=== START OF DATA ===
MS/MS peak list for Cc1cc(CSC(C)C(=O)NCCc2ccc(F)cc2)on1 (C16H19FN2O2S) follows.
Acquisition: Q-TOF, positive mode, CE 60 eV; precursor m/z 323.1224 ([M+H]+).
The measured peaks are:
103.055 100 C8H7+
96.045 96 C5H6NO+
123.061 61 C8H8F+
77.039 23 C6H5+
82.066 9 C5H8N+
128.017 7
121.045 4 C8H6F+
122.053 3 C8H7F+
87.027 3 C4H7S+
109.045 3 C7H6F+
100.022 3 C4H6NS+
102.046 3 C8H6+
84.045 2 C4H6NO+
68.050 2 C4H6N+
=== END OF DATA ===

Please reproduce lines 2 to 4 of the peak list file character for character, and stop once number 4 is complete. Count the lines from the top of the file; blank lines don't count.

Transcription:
Acquisition: Q-TOF, positive mode, CE 60 eV; precursor m/z 323.1224 ([M+H]+).
The measured peaks are:
103.055 100 C8H7+